Performance pay primer - design and implementation

According to Alan Odden (University of Wisconsin, CPRE), experience with implementing performance pay systems yields a number of recommendations for those considering this challenge:

  • An adversarial relationship with the union is a roadblock in the development of a performance pay system. A collaborative relationship is more likely to promote the level of communication and participation needed for a successful program.
  • Performance pay systems need to be grounded in an agreement on the nature of educational improvement and high-quality educational outcomes. The participants - teachers, administrators, school boards and other interested parties such as parents, students and community - must agree on the district mission and core values. It’s also very important to decide what behaviors and outcomes indicate a quality educational program.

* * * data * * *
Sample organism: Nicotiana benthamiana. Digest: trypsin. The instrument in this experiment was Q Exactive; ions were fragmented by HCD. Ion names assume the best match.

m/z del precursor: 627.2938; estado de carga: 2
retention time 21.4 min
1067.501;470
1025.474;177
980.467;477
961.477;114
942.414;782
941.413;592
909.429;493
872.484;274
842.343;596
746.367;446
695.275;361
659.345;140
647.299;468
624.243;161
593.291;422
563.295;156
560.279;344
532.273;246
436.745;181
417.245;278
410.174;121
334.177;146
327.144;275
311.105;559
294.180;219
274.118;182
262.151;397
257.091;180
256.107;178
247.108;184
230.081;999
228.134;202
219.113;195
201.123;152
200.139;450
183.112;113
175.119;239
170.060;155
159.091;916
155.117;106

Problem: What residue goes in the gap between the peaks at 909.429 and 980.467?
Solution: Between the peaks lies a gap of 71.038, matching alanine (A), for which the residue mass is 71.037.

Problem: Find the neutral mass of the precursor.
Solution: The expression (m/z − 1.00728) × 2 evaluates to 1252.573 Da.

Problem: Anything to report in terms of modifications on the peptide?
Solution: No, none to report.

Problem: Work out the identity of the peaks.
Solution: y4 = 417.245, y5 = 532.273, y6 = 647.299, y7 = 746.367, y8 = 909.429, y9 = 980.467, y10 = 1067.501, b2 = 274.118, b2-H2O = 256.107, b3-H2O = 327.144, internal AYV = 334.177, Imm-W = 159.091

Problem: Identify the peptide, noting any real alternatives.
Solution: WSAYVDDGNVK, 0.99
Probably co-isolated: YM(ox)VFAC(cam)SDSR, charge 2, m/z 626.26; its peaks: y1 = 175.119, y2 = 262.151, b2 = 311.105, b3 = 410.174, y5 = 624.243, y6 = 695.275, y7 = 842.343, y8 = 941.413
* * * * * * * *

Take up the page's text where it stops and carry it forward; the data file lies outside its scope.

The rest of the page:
• Experience during the merit pay experiments in Oregon indicate that incentive bonuses must be substantial and consistently funded, but - Before anything can be implemented - there needs to be adequate financial backing for the performance pay system. If school boards wish to try it for a year, they only need to find a year’s worth of funding. However, if they want to commit to several years, they must have the resources in place before the program is initiated. To do otherwise can undermine the whole system because teachers will be less likely to support a system that may or may not yield the promised results.
  • There should be a sound evaluation and assessment system for both teacher behaviors and student performance. Student achievement performance rewards should be awarded on a group/building/district basis, not to individual teachers. Group awards limits the teacher competition to take the best students and builds staff into a cohesive, collaborative team rather than warring factions. It takes students out of a resource role and encourages everyone to work together.
  • Knowledge and skill performance elements should be related to the needs of the district and building. What is realistic for one group might not be to the next. Student scores might be higher for one group than the next, but overall improvement must be addressed.